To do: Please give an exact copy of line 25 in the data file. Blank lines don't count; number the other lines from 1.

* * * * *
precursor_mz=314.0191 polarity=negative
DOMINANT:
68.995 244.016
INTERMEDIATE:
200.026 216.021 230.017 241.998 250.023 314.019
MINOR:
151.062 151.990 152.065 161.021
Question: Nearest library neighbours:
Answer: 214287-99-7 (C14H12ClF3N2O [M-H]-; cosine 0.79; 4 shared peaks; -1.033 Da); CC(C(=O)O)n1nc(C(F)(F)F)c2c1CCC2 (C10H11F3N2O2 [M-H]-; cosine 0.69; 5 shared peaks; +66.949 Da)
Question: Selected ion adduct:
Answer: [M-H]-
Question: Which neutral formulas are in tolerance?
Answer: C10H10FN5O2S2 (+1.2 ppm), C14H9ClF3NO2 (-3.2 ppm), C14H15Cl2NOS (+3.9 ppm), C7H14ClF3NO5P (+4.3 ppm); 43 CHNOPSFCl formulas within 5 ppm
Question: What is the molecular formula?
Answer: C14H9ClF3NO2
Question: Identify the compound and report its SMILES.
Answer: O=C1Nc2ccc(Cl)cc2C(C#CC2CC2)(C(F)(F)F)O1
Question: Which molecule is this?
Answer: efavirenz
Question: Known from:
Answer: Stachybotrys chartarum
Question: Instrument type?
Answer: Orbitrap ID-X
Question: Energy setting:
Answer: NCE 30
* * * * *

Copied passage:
Answer: NCE 30